On December 22, Columbia President Lee Bollinger released a statement announcing the conclusion of the university’s investigation into the melee that erupted at the October 4 speech by Minutemen Project founder Jim Gilchrist. While Bollinger refrained from yielding much information—such as how many students are charged with violating the Rules of University Conduct and what the punishment will entail—he did list a series of new initiatives that the university will undertake to avoid students’ violent interruption of speech events in the future.
In addition to notifying a number of Columbia students that they will be subject to disciplinary action for interrupting Gilchrist’s speech, Bollinger announced that orientation programs will begin to extol the virtues of tolerance, that student governing procedures will be reorganized, and that events will henceforth feature enhanced security measures. Bollinger ended his statement with an enthusiastic endorsement of free speech for all points of view:
Many students come to Columbia because we are a diverse academic community in the most diverse and global of American cities. Even though this is a place of academic reflection, we have always been a place of lively engagement in the issues of our time and often a crucible for the heated debates that pervade society at large–locally, nationally, and globally. We all know that words can cause pain and discomfort. And every idea poses a risk of action, for good or bad. But what is hard to learn and hard to live by is the single idea that words are the better way in which to work through conflict and danger. This is certainly true for universities, but also for healthy, free societies.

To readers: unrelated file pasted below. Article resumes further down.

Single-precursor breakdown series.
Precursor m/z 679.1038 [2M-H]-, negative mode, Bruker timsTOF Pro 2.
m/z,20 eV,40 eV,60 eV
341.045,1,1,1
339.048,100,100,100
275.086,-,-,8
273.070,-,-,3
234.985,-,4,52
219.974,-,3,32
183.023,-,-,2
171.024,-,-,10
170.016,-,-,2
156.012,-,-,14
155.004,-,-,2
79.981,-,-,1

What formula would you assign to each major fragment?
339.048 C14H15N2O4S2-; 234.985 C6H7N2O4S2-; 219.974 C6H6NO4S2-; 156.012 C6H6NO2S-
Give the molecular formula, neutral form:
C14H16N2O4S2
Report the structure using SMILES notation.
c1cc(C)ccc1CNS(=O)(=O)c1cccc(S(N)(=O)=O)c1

Still, news sources implied that Bollinger’s statement leaves much to be desired. The New York Post ran a story criticizing Bollinger’s timing, stressing that the pre-Christmas release ensured that Columbia would avoid intense media attention. The New York Times also reported that some students would have liked to know more about the university’s actions; Columbia’s College Republicans President Chris Kulawik told the Times that “We still don’t know what avenues they are pursuing and whether they are taking any major action.”